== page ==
General News of Saturday, 6 October 2018
Former President John Mahama has said that the current economic challenges being faced by the country can best be resolved by experienced persons and not ‘economics lecturers’ who merely engage in theories.
Addressing delegates of the National Democratic Congress (NDC) at Tatale in the Northern Region as part of his nationwide campaign tour to lead the party into the 2020 presidential elections, Mahama said experienced persons will better understand the situation and manage it in a way that will bring about stability rather than “economic lecturers who are just theorists.”
“…that is what economics lecturers who are just theorists can come and lecture but they don’t understand that the practicals of running governments is completely different. NDC has done it before, at any time that NDC has been in government, this country has made progress,” he said.
John Mahama further indicated that following what he described as the poor performance of the NPP government in the last 21 months, Ghanaians are ready to give the NDC another chance.
John Mahama further attributed the current economic hardship in the country to the collapse of seven (7) indigenous banks.
According to him, the banking industry is closely linked to all other sectors of the economy, hence the collapse of the banks has caused a ripple effect which has worsened the situation in the other sectors.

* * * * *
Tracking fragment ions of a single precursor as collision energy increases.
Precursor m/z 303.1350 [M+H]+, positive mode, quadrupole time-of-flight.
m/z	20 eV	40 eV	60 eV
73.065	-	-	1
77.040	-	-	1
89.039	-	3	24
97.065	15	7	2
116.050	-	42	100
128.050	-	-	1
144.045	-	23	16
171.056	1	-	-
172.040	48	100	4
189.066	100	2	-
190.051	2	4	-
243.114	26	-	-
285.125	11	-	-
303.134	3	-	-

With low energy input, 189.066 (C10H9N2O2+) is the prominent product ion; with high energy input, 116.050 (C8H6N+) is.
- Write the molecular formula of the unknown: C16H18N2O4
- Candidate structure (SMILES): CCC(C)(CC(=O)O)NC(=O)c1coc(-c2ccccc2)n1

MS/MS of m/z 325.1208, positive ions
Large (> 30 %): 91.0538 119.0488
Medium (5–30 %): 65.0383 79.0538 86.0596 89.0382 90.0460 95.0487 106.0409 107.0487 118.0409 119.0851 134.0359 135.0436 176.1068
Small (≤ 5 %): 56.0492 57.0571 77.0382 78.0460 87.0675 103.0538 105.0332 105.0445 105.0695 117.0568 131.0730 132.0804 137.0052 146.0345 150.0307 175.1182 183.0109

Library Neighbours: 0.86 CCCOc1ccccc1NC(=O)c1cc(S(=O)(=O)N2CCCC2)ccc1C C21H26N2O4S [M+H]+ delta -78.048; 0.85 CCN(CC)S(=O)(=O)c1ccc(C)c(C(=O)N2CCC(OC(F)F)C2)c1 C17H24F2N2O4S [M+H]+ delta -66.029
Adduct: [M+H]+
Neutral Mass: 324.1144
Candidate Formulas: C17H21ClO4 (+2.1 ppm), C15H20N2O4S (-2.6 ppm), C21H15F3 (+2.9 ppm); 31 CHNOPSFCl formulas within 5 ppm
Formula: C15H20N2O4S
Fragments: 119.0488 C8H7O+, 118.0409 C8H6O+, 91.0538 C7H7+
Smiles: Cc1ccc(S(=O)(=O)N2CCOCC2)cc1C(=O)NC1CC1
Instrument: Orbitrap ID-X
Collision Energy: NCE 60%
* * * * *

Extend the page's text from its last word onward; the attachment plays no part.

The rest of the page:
“Everything is linked to each other. And it takes somebody who understands the market and the realities of governing to know that if you are collapsing banks, it is going to affect traders, it is going to affect farmers,” Mahama said.
‘You can lecture on economy; but reality will expose you’
John Mahama had earlier ridiculed the New Patriotic Party (NPP) government over the challenges it is facing in managing the country’s economy.
Referencing the NPP’s campaigns ahead of the 2016 elections, he said the party was only good at making promises but lacked the ability to properly manage the economy and deliver on those promises.
“You can do all the propaganda you like to win political power, when you come to government; the reality of the people’s life will expose you,” he said.
“Where are the factories, where are the dams, where is the $1 million per constituency. It is easier to make electoral promises than to fulfill them. Making promises is easy, fulfilling them is a problem. That is what NPP has taught us. It is easier to give political lectures on the economy than to manage the economy,” he said.